Naval Base Ventura County Holds Change of Command Ceremony

Last Updated : 2/27/2012 12:19:05 PM

 

Ventura

By Andrea Howry
Lighthouse editor
In a ceremony described during the invocation as an “ancient and noble ritual,” Capt. Lawrence Vasquez relieved Capt. Jim McHugh as commanding officer of Naval Base Ventura County (NBVC) on Friday, Feb. 24.
About 400 people attended the hourlong change of command, which doubled as McHugh’s retirement ceremony. Near the end of the event, McHugh received the Legion of Merit and was declared an Honorary Seabee.
Admirals, congressional representatives, a state senator and dozens of local political, academic and business leaders, as well as friends and family of the two men being honored, were among those attending the ceremony.
The event was held in the cavernous Hangar 34 at NBVC Point Mugu. Outside, an E-2C Hawkeye aircraft and a new MH-60R Seahawk helicopter with only 400 hours in the air — “It smells like a new car,” Vasquez said — were on display. McHugh’s background is as an E-2C flight officer; Vasquez’ is as leader of the Wolfpack helicopter squadron.
The guest speaker for the ceremony, which began promptly at 10 a.m., was Vice Adm. William French, who became commander of Navy Installations Command in Washington, D.C., just a few weeks ago. Until then, he had been commander of Navy Southwest Region and McHugh’s supervisor.
“I’ve found it’s a great deal hotter in Washington, D.C., than here, and I’m not referring to the weather,” French quipped.
The admiral listed McHugh’s many achievements — among them the establishment of Wounded Warrior training camps at the base and improved facilities for Sailors, including renovated barracks — and his many awards for environmental stewardship.
He called McHugh the embodiment of the phrase, “Get the job done, no matter what the task.”
To the dozens of community leaders in attendance, he stressed the importance of NBVC to the Navy’s mission and thanked them for their support of the base.
Even in these times of military drawdowns — currently the Navy has 285 ships, half of what it once had —a “sluggish world economy” and the fact that the United States is still at war, French said he has complete faith in the Navy and the U.S. military as a whole.
“I’m not worried about our ability to achieve success,” he said.
McHugh spoke next, thanking the many people he had worked with through the years, especially during the last three years when he was commanding officer. He called those years the “most challenging, but most fulfilling” of his 26-year Navy career.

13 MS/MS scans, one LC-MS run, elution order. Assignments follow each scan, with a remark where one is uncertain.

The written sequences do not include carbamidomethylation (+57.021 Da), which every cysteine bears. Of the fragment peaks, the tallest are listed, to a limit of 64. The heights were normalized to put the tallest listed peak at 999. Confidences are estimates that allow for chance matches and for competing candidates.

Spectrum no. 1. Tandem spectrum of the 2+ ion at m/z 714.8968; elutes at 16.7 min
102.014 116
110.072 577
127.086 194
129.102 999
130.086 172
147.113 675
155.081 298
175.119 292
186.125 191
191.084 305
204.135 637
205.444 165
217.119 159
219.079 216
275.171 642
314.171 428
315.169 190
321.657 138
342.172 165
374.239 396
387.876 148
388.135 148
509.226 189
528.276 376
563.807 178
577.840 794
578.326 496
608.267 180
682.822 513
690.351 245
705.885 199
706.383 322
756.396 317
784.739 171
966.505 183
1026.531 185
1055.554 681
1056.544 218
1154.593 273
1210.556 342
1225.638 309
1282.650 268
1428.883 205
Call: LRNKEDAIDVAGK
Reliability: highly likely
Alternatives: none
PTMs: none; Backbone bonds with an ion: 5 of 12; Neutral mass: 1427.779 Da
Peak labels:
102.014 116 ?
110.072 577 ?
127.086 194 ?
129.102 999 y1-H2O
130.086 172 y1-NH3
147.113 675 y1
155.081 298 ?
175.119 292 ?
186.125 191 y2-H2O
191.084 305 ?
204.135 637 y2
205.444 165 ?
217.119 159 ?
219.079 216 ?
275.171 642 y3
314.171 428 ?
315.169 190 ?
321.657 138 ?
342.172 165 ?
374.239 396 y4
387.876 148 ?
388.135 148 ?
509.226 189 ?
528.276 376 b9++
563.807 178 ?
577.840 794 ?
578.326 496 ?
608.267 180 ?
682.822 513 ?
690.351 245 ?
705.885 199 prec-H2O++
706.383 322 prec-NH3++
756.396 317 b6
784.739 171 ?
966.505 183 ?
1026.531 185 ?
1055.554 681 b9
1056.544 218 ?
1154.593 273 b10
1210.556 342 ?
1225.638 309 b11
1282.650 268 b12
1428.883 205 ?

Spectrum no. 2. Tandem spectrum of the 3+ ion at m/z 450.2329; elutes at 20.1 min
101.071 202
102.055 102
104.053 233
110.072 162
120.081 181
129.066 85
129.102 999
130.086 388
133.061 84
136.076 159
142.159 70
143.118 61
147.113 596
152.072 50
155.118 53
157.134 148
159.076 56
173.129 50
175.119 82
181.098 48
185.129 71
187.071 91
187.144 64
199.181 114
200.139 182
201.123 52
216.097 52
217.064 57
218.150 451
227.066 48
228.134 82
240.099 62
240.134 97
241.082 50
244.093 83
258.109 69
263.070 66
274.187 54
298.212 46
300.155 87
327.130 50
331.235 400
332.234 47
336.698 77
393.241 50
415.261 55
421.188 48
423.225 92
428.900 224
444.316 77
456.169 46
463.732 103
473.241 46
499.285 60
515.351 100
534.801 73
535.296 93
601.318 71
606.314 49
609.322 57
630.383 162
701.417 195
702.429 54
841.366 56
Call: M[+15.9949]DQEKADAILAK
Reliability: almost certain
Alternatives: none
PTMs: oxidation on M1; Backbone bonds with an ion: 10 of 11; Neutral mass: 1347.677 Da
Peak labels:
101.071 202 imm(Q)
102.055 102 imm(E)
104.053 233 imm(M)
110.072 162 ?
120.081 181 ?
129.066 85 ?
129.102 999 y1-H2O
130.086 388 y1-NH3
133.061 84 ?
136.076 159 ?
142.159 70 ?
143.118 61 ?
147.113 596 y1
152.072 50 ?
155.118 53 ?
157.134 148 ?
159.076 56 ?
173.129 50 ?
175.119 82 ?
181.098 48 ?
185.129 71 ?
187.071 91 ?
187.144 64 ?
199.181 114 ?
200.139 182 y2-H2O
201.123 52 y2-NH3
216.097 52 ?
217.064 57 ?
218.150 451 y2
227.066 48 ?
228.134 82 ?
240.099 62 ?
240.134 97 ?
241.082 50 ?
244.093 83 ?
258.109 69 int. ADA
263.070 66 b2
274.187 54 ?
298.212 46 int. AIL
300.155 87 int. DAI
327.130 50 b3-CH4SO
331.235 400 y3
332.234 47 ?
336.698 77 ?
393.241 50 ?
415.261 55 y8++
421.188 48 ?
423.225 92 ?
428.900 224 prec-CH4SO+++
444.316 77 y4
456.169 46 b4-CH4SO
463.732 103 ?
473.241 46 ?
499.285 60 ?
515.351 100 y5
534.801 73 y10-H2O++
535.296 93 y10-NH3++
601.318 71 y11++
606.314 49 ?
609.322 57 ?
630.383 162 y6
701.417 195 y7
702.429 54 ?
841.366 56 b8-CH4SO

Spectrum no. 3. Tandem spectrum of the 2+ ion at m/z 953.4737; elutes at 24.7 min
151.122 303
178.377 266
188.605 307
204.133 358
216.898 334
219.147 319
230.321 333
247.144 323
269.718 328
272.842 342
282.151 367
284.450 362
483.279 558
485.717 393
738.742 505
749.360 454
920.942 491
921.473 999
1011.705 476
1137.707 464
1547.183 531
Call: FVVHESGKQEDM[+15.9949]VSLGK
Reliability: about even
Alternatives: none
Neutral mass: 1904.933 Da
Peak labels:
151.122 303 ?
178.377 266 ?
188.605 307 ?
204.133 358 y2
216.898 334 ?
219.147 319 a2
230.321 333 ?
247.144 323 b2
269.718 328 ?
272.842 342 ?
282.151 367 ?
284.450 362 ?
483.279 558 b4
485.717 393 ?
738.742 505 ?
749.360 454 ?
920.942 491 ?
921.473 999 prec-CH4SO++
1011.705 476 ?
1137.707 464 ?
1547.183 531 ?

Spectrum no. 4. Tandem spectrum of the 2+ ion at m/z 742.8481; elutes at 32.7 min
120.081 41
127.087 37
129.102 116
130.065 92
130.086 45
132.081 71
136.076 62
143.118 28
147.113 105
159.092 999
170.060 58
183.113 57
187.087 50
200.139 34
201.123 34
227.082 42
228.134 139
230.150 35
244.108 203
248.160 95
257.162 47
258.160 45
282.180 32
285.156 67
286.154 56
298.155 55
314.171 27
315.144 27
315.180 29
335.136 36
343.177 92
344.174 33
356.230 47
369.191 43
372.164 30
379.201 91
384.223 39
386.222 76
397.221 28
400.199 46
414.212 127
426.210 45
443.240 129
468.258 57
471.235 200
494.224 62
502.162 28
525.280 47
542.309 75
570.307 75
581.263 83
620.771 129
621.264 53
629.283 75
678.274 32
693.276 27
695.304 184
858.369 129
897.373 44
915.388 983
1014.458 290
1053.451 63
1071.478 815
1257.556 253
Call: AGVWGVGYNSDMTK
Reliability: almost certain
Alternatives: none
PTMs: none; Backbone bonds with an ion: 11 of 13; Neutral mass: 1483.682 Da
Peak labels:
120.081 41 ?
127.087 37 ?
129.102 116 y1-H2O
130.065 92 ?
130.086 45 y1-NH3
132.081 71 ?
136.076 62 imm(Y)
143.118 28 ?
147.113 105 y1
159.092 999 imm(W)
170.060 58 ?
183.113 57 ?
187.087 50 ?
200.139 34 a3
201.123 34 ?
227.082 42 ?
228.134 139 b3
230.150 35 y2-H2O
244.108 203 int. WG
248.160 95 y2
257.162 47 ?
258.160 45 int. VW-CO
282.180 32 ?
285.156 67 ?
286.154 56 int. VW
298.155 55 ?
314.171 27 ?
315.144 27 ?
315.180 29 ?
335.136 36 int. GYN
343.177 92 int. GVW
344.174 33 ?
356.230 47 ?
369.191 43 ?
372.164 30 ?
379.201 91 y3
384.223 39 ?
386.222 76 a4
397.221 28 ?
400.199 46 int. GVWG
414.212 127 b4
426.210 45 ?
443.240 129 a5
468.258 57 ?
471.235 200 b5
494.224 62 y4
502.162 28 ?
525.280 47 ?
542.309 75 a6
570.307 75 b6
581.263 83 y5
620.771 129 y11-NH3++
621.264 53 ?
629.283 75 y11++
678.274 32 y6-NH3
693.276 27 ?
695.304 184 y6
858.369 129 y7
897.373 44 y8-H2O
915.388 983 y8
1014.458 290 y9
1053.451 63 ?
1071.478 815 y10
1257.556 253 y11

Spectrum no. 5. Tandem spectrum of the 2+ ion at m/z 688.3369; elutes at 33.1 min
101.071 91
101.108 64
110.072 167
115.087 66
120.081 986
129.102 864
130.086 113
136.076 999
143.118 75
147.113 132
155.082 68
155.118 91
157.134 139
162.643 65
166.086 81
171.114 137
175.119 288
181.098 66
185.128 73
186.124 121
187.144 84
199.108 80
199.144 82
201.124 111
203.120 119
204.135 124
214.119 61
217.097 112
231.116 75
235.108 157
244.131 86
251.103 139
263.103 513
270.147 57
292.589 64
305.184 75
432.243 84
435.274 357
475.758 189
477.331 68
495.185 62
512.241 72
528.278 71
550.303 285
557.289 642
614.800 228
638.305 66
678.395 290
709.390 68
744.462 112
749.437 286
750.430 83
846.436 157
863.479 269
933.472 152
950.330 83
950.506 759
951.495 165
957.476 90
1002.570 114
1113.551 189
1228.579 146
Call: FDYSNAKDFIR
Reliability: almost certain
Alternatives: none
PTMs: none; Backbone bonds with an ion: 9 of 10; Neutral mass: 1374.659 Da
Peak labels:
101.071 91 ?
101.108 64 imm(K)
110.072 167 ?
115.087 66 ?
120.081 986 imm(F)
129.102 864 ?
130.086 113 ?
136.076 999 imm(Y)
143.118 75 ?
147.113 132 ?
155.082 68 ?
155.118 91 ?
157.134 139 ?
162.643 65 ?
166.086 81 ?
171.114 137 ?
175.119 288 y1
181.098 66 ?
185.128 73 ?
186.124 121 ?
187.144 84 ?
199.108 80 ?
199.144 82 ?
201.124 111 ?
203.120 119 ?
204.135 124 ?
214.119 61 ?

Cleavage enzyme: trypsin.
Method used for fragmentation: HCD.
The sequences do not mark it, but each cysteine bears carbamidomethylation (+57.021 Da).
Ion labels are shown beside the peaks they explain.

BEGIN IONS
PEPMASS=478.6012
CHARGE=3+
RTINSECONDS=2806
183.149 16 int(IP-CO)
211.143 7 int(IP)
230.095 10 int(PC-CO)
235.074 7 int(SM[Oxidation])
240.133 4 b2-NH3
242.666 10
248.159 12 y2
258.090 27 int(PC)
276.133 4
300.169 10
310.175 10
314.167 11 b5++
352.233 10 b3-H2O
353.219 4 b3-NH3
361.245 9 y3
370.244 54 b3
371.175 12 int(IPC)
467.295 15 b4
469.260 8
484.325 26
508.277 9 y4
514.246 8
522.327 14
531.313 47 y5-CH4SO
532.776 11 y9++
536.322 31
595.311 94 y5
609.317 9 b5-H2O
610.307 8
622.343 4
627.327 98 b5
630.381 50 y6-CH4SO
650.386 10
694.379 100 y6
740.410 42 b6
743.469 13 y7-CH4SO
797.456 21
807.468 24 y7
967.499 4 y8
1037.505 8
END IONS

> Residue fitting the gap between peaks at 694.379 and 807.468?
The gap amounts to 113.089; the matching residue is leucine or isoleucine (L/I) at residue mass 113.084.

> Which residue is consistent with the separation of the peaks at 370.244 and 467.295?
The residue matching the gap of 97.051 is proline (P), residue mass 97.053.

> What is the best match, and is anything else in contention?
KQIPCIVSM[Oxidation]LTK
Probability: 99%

“It’s really been a great ride,” he said of his life in the Navy.
He gave special thanks to his family: his wife Karen, with whom he will soon be celebrating his 25th wedding anniversary, and his three daughters.
“You are the light of my life, and I love you,” he told the girls.
McHugh said he is following his late father’s advice to “bloom where you are planted.” He plans to stay in the area, where the girls are involved in academics and sports and where his wife has a career.
He closed with an Irish blessing — the same one he said his father, a two-star admiral, used to close his speeches.
Then, declaring, “I am ready to be relieved,” he turned the stage over to the new commanding officer.
With chilly temperatures in the breezy hangar, Vasquez kept his comments short, introducing his family and inviting the crowd to tour the aircraft outside.
Then, in rich Navy tradition, awards were given to McHugh’s family, and the flag that has flown over the duty stations and the ships where McHugh was deployed was formally presented to the outgoing commanding officer.
“My name is Old Glory,” Capt. David Sasek, chief staff officer of NBVC, read as Lee Greenwood’s “God Bless the USA” played in the background. “Long may I wave, dear God. Long may I wave.”
Then came the reading of “The Watch.” A bell rang after Sasek read each  line — “While some of us were in our bunks at night, This Sailor stood the watch,” “While some of us were in school learning our trade, This shipmate stood the watch.”
Then came the end: “Capt. McHugh, you stand relieved. We have the watch.”
Lt. Cmdr. Jeffery Han gave the benediction, McHugh requested permission to go ashore for a final time, then he walked off the stage and down the red carpet to the words, “Captain, United States Navy, retired, departed.”